Giving a food kiosk a permanent spot on the 19th century La Pulente slipway would “significantly damage” the historic character of the area, the National Trust has claimed.
The Hideout was granted temporary permission to relocate to the slip after Shellhouse Ltd - the owners of toilets on which the takeaway previously stood - said they were to start developing their plot of land into a Nude Food.
The move followed a unanimous Parish Assembly vote in the wake of more than 6,000 islanders signing a petition to save the café from being lost.
The relocation was originally supposed to be temporary, lasting only a short while until construction work on the new Nude Food establishment started, but the Hideout has now applied for planning permission to continue trading.
But the National Trust says it stands firmly opposed to the idea.
In a letter to the Planning Department, the heritage charity’s Development Applications Panel argues: “The applicant’s kiosk is some 20m away from the new one under construction. Aside from the common sense point that it does not seem appropriate to have two cafés in such close proximity to each other, and the practical effects of losing parking on the slipway in an area where there is already limited parking, we believe that the application goes against Island Plan Policy HE1 - Protecting Listed buildings and spaces, and against t he Island Plan Policy NE6 - Coastal National Park.”
Pictured: The kiosk will now operate from the slipway.
They continue: “The listing for the slipway makes clear that, as a mid C19 slipway, it is part of a group of historic slipways that make a considerable contribution to the island’s distinctive character, in particular its coastline, and tell us about its history and culture.
“Whilst we understand the Parish of St. Brelade’s decision to grant a temporary permit for the applicant’s kiosk, we cannot support a permanent structure which we believe would cause significant damage to the character of the slipway.”
On behalf of Shellhouse Limited, KE Planning also wrote to the Planning Department to raise issues with the Hideout’s operations, including customer vehicles parking on the slipway or using it to turn, and the placement of food storage facilities and a portaloo in the nearby quarry area.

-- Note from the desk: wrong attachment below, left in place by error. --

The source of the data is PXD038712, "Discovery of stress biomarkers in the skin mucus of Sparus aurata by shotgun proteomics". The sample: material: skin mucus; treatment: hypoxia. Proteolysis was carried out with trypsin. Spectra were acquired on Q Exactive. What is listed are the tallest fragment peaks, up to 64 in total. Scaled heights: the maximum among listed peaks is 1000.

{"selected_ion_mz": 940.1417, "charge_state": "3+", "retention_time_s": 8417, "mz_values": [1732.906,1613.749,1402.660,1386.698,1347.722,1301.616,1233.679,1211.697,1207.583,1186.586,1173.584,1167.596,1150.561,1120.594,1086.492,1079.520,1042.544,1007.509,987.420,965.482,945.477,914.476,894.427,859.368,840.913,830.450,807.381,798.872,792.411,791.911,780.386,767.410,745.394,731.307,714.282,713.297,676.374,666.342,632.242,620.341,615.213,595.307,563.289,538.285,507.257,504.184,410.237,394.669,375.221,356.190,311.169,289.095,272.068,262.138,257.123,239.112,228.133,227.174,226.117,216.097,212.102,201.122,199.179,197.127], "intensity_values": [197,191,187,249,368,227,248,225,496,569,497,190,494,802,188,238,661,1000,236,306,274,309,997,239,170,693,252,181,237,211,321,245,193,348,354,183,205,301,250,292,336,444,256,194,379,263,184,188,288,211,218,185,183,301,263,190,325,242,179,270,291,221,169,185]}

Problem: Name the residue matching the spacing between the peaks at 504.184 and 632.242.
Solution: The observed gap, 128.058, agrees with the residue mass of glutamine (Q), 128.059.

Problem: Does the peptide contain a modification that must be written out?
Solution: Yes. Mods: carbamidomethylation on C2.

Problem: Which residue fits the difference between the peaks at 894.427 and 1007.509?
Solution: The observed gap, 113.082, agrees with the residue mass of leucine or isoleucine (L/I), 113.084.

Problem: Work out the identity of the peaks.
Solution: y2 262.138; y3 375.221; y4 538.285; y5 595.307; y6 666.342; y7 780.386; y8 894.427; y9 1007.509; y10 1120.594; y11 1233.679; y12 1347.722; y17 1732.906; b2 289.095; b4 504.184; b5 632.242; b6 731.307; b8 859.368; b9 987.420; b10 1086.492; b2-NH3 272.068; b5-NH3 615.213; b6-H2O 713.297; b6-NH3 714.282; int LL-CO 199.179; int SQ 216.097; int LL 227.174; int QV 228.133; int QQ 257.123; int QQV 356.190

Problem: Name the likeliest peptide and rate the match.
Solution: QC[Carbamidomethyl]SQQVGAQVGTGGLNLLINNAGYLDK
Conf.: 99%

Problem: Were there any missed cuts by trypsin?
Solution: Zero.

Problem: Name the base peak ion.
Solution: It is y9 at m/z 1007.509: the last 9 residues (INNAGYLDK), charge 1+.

Architect Matthew Collins had previously told the Planning Department that he hoped Shellhouse’s objections would be “seen for what they are which is a rival business protecting their interests”.
“All we are asking in this application is to allow a local business to continue to operate. The nature of the business being particularly important in these current times when takeaway and outside meeting is all most people can currently take enjoyment from,” he wrote.
But Shellhouse contended that they were not simply aiming “to protect commercial interest”.
Senator Steve Pallett, who originally gave the takeaway a permit to trade during his term as Constable of St. Brelade, was among those to jump to the defence of the Hideout.
Pictured: Former St. Brelade Constable, Senator Steve Pallett, defended the Hideout's application.
He slammed the National Trust’s comments as “inaccurate”, as the the café’s application “neither extends, alters or changes the architectural or historic interest of the slipway.
“The Hideout is not a permanent structure and is not attached in any way to any listed building or structure, it simply sits on the slipway. I do not believe [the Coastal National Park policy] was ever envisaged to prevent a temporary food kiosk from operating in an area such as La Pulente where no other food or refreshment outlets are present,” Senator Pallett explained.
He emphasised that neither Environmental Health nor the Infrastructure Department had objected to the application, adding: “The Hideout has been a place where many islanders could visit during the worst days of lockdown and for many was a sanctuary during those dark times. The kiosk is well used by locals and tourists alike and it’s important that an outlet is available at this location whilst the new development is completed.
“The kiosk has had no detrimental impact on nearby neighbours, if anything it’s the opposite, creates little noise or disturbance and has been a credit to the owner.
“The Hideout is what it is, a mobile food kiosk serving the needs of those visiting the La Pulente area. The La Pulente Pub has now been lost to St. Brelade and provision of this type is desperately needed.”
Comments on this story express the views of the commentator only, not Bailiwick Publishing. We are unable to guarantee the accuracy of any of those comments.
Once your comment has been submitted, it won’t appear immediately. There is no need to submit it more than once. Comments are published at the discretion of Bailiwick Publishing, and will include your username.